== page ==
From the viewpoint of torsional oscillations an internal combustion engine with a long crankshaft is generally considered to be equivalent to a uniform shaft carrying equidistant identical disks. It is here shown that advantage can be taken of the regularity of such a system to simplify the calculation of torsional oscillations. This is done by applying a mathematical method known as the calculus of finite differences. The procedure leads to a frequency equation (2.7) of remarkable symmetry in which appear as parameter the number n of cylinders in line and two simple functions K 1 and K 2 of the frequency which characterize the dynamical properties of the machines coupled at both ends of the crankshaft. These characteristic functions are of the nature of mechanical impedances, but due to their physical interpretation as a spring modulus (or spring constant) generalized to dynamic phenomena, the appellation dynamic modulus is being preferably used in the present paper. The concept of dynamic modulus is briefly introduced in the first section, while the second deals with the establishment of the frequency equation and an artifice for its rapid graphical solution avoiding the necessity of plotting an oscillatory function. Numerical applications to Diesel engines are treated in the last section. An example is also given of an extreme case where the fundamental frequency has a very low value and a special method is used for the calculation of this frequency.
11(1940); http://dx.doi.org/10.1063/1.1712809View Description Hide Description
A solution of the oscillatorequation is obtained in which is indicated the basic mechanism involved in the frequency control of oscillators. The well‐known fact that control of an oscillator is possible when the ratio of controlling frequency to oscillator frequency is m/n, where m and n are integral, is theoretically demonstrated.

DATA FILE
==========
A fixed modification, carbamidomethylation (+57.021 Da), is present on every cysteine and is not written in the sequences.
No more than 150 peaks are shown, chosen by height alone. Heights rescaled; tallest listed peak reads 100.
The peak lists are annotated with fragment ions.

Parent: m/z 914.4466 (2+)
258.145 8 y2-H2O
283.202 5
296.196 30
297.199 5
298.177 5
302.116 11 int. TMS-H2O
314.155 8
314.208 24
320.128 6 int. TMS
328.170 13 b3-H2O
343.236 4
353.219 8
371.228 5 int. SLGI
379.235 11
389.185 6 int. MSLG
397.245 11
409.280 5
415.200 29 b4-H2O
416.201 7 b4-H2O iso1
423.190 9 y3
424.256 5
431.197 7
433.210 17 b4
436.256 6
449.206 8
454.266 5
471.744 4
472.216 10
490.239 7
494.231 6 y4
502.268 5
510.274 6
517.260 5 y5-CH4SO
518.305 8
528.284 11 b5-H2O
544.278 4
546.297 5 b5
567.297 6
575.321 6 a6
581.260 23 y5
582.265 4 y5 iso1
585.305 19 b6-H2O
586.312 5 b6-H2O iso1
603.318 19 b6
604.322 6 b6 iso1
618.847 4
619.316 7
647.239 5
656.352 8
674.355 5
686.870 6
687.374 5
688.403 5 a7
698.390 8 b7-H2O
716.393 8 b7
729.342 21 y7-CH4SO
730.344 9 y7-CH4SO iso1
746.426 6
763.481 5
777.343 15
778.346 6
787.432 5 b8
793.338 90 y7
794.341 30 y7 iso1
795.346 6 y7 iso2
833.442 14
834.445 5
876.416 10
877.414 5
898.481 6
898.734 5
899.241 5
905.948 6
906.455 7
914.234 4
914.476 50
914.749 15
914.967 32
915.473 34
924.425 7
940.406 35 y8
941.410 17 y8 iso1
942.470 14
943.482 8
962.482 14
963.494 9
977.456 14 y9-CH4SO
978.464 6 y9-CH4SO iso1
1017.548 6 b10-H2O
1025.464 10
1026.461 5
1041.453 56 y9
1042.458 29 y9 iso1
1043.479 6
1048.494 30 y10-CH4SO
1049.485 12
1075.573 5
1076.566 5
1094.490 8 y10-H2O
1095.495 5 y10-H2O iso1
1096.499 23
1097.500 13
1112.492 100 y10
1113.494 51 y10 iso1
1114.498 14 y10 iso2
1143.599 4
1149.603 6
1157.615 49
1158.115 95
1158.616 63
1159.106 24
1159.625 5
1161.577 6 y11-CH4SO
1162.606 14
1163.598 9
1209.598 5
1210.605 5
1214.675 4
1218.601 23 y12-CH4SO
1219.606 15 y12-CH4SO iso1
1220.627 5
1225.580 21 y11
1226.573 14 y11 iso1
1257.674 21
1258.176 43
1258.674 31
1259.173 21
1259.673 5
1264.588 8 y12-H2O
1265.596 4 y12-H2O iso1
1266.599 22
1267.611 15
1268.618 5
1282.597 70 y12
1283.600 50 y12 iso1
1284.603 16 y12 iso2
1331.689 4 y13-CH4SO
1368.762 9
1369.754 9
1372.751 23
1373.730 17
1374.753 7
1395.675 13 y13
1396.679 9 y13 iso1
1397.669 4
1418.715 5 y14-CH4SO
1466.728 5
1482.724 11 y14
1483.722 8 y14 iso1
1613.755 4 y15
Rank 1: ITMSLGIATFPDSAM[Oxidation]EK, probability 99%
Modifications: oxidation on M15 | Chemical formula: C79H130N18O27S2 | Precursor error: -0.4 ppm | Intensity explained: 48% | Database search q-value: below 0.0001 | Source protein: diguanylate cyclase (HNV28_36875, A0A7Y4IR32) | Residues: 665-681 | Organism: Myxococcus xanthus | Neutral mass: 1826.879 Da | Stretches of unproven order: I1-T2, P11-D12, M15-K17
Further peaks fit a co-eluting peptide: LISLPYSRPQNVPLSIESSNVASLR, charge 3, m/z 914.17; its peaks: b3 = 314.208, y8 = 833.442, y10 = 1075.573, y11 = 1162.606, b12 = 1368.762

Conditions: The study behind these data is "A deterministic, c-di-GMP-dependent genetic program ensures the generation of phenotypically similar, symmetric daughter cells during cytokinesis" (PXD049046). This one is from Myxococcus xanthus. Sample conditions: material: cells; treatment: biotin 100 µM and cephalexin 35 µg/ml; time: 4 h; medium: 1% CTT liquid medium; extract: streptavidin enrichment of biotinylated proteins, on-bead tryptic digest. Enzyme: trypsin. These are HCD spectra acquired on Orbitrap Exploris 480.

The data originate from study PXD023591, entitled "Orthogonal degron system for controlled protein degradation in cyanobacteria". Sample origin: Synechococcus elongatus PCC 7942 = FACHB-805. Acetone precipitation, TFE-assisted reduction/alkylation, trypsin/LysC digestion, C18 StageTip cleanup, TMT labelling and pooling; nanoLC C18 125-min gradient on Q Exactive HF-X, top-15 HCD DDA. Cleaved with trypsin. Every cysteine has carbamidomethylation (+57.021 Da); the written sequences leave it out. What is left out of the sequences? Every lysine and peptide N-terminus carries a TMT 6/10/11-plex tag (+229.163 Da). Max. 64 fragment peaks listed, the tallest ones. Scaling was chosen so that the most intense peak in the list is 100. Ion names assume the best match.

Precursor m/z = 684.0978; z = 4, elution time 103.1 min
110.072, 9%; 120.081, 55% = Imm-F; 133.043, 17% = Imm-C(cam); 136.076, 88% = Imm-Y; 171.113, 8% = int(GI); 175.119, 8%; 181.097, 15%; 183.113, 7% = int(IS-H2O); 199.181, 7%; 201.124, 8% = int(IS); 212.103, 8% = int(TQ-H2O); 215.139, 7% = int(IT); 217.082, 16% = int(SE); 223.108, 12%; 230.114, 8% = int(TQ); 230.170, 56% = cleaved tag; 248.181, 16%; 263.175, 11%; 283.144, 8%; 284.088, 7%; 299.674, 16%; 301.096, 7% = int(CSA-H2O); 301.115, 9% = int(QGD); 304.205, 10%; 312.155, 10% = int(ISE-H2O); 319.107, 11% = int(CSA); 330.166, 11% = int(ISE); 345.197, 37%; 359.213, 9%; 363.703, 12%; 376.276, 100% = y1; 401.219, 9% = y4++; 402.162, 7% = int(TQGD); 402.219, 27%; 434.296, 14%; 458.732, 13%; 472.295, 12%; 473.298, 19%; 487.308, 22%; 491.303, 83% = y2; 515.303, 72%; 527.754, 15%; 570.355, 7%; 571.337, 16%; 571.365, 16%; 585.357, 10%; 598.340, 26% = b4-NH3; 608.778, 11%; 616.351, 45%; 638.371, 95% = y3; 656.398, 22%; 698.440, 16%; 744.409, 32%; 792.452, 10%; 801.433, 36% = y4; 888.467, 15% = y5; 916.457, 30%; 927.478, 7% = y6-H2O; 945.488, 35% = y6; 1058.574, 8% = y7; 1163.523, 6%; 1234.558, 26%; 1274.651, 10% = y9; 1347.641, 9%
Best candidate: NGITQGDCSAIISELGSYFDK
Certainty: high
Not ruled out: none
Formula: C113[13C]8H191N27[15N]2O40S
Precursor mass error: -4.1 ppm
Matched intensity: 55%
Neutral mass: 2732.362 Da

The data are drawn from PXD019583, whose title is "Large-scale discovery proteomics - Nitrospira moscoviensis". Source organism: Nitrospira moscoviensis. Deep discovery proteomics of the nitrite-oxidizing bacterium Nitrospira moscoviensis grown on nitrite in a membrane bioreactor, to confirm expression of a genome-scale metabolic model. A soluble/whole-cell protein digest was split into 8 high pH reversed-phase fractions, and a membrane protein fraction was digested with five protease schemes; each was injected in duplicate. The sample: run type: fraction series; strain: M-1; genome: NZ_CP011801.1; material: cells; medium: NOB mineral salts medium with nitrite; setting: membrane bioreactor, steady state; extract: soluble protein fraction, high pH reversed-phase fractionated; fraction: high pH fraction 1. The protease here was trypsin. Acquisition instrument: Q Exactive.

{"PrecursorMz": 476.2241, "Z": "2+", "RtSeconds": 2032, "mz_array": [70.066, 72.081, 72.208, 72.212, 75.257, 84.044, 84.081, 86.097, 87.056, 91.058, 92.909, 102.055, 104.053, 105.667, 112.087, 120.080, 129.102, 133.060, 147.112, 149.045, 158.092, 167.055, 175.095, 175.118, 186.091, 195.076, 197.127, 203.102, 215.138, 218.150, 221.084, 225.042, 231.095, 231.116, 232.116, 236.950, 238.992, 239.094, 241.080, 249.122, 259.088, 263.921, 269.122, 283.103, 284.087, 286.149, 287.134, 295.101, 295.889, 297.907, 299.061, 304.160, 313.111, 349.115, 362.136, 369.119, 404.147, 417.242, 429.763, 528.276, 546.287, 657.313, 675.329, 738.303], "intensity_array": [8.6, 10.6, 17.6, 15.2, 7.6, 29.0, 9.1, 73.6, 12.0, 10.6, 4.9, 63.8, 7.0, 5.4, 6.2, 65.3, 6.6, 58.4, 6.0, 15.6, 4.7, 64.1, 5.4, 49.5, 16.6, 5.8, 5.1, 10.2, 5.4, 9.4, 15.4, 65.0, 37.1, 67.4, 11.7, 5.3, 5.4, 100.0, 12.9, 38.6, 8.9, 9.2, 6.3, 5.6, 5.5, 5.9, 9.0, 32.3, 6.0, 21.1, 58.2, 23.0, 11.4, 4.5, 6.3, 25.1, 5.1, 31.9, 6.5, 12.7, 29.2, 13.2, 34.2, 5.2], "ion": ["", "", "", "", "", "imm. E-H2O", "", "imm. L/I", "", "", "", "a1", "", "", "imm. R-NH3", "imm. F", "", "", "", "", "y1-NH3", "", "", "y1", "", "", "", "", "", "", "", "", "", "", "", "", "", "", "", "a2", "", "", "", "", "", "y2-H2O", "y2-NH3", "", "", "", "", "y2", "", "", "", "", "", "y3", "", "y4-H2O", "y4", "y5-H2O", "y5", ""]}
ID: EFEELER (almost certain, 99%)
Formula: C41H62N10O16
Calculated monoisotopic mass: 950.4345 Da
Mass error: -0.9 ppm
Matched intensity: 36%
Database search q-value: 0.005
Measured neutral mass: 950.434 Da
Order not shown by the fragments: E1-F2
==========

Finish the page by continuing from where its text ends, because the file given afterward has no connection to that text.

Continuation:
11(1940); http://dx.doi.org/10.1063/1.1712810View Description Hide Description
The coefficient of friction has been experimentally determined in the thick film region of lubrication for both fixed angle and pivoted plane sliders as a function of the lubricant viscosity μ, the relative speed of sliding U, and the load W. Three steel, brass, or bronze sliders of one centimeter length and width constituted the stationary surfaces; the moving surface was of steel. Deviations between experiment and theory for the fixed angle wedges at low values of μN/W may be explained on the basis of variations and inaccuracies in the sliders themselves. However, in the case of the pivoted sliders the experimental results are in excellent agreement with theory, and, in fact, provide for the first time an absolute and quantitative direct empirical check of the hydrodynamic theory of lubrication.
11(1940); http://dx.doi.org/10.1063/1.1712815View Description Hide Description
Electrodes are devised by means of which rectilinear electron flow according to well‐known space charge equations can be realized in beams surrounded by charge‐free space. It is shown how these electrodes can be used in the design of electron guns having desirable characteristics.
11(1940); http://dx.doi.org/10.1063/1.1712831View Description Hide Description